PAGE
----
With faltering economic growth and increasing unemployment putting a strain on tax receipts, it is no surprise that HMRC are looking to boost revenue. To do so, they are targeting what is known as the “tax gap”, which is the estimated difference between the tax they should be collecting and that which they actually do.
The gap, last measured at £40bn for 2009/10 (pdf), consists of £15bn revenue lost through evasion, £7bn through avoidance and the remainder because of error and failure to pay. In order to close the gap HMRC have developed a raft of measures to punish uncooperative tax evaders and avoiders, whilst providing incentives for those who come forward voluntarily:
- A new penalty regime
- New powers to obtain information from taxpayers
- Agreements with authorities in Liechtenstein and Switzerland
- A series of campaigns targeted at different sectors
- A General Anti-Avoidance Rule proposal
Penalties and Powers
We have touched briefly upon the new penalty regime before, but essentially it is a harsher regime that has led to higher penalties being levied for late tax returns and unpaid tax. The new information powers, introduced around the same time, give HMRC greater ability to demand information from a taxpayer or third party, potentially going back 20 years.
Targeting Tax Havens
Agreements with tax havens such as Liechtenstein and Switzerland have drawn criticism for being too soft on tax evaders, and in the case of Switzerland for undermining broader efforts against banking secrecy. However, the stick and carrot approach has worked out quite well for HMRC. The Liechtenstein Disclosure Facility (LDF) has netted in excess of £3bn, far greater than originally expected. Despite the threat of legal action by the EU, thousands of HSBC customers with Swiss bank accounts have been targeted, offering them the opportunity to come forward if their tax affairs aren't in order.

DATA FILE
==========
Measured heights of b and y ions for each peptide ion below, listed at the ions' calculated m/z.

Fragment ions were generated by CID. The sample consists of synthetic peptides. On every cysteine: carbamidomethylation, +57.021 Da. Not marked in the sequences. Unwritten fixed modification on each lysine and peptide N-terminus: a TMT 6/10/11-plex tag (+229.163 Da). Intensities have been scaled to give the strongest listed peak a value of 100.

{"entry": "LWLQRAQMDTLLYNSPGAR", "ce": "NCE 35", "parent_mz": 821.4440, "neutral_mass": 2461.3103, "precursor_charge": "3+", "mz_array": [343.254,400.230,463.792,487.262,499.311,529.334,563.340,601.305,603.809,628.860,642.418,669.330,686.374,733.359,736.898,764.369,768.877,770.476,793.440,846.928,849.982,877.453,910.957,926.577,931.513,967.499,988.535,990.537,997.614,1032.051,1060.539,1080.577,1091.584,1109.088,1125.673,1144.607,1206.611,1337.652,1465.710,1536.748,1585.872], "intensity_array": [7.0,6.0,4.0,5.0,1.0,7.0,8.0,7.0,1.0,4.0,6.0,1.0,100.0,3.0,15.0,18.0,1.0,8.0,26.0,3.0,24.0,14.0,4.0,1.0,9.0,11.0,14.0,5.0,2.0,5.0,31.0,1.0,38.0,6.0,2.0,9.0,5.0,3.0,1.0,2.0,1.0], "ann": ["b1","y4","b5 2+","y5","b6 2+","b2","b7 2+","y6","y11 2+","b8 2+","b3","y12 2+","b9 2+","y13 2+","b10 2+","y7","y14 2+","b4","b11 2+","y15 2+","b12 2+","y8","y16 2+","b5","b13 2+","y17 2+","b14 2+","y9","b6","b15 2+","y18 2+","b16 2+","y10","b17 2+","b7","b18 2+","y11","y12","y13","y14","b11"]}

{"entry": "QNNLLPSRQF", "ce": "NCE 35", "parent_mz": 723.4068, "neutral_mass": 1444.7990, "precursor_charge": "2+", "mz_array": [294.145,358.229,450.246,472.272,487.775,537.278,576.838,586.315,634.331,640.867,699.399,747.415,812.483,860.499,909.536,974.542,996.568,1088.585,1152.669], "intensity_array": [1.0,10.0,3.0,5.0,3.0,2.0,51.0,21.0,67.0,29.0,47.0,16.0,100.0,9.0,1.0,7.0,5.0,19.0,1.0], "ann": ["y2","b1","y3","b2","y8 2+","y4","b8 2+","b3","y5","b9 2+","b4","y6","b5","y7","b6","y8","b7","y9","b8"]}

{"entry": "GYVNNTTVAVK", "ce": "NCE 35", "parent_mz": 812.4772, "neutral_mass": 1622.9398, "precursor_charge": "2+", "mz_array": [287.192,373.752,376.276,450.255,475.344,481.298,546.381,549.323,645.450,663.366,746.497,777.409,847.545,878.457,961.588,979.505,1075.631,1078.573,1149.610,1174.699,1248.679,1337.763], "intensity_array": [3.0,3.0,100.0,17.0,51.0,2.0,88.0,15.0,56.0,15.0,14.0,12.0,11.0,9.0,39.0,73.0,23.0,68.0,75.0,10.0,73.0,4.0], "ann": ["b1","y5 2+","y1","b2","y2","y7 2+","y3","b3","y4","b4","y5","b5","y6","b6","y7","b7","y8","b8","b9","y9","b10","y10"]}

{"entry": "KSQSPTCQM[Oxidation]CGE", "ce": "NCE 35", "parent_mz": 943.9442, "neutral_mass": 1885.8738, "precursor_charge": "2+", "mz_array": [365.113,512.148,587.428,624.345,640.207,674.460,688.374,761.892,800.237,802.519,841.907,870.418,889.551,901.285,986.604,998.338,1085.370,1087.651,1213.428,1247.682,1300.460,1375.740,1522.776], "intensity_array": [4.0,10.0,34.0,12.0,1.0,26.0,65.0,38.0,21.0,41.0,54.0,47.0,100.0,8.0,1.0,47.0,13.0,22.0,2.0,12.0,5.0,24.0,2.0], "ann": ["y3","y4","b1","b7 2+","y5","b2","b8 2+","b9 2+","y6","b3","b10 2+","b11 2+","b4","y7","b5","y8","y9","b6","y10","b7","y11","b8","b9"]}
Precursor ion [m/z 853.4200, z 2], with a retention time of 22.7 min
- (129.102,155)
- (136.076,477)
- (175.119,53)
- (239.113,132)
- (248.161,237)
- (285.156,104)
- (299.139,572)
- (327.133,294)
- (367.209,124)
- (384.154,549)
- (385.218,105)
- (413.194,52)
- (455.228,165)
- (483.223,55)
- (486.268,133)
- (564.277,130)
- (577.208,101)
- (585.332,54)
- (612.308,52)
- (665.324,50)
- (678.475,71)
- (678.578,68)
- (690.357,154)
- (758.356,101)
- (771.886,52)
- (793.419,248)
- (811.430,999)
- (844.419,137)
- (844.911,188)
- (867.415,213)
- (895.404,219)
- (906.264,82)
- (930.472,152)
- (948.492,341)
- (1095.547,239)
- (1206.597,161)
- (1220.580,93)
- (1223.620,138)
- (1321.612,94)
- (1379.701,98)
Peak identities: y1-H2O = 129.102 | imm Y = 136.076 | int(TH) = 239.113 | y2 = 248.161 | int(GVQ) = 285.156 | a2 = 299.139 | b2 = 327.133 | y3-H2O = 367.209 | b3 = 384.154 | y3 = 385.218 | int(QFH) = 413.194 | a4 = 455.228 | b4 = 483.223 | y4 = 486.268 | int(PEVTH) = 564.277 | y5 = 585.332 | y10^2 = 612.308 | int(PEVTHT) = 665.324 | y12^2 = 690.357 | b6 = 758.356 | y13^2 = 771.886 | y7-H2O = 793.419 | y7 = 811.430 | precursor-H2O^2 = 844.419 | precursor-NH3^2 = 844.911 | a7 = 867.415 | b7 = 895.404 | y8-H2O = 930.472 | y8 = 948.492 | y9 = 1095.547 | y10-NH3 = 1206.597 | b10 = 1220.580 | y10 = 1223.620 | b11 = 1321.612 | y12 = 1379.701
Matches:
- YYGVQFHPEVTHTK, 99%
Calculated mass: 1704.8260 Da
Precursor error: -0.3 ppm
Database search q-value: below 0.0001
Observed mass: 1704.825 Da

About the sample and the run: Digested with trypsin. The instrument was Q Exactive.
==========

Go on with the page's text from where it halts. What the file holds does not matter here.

Tax Investigation Campaigns
Closer to home, HMRC have launched a series of campaigns aimed at various groups of taxpayers, such as teachers and plumbers. Like the LDF above, these offer enhanced deals for those who come forward, such as penalties limited to 10% of outstanding tax, rather than up to 100%. However, this is paralleled by a clampdown on those who don't come forward. Indeed, the Plumbers Tax Safe Plan resulted in several arrests for tax evasion.
HMRC are increasingly using technology and co-operation with other organisations to track down tax cheats. A future campaign on e-marketplaces will use web bots to identify potential tax evaders, and HMRC have already teamed up with mortgage providers to cross-check stated earnings.
Tax avoiders are being squeezed too. Although not illegal, avoidance is defined by the Treasury as “using the tax law to get a tax advantage that Parliament never intended.” Anti-avoidance provisions have increasingly been included in tax legislation to try and reduce this, but the proposed General Anti-Avoidance Rule aims to eliminate it entirely by blocking abusive schemes that “make a mockery of the will of Parliament.”
Investigations on the Increase
Taken together, these measures are starting to bite. Tax investigations by HMRC are becoming more targeted and are yielding more money. Civil investigations teams collected an additional £8.5bn in 2009/10, up a staggering 49% from 2 years previous. Despite efforts to bring down the time investigations take, on average they still drag on for over 2 years. Investigations are both stressful and potentially extremely expensive for taxpayers. They usually require the engagement of a tax investigations specialist and are very time consuming, as they will need to go through their clients complete records in order to build a case to take to HMRC.
Honesty is the Best Policy
Although tax evaders find it tempting to believe they will never be caught, this is increasingly likely not to be the case. Volunteering information to HMRC results in lower penalties and generally more favourable treatment. Doing so within one of their campaigns can be more beneficial still, with even lower fines and potential restrictions on how many years HMRC can go back in their investigation.
If you feel you need to disclose anything to HMRC or have been contacted by them already, getting a professional tax adviser on your side is highly recommended.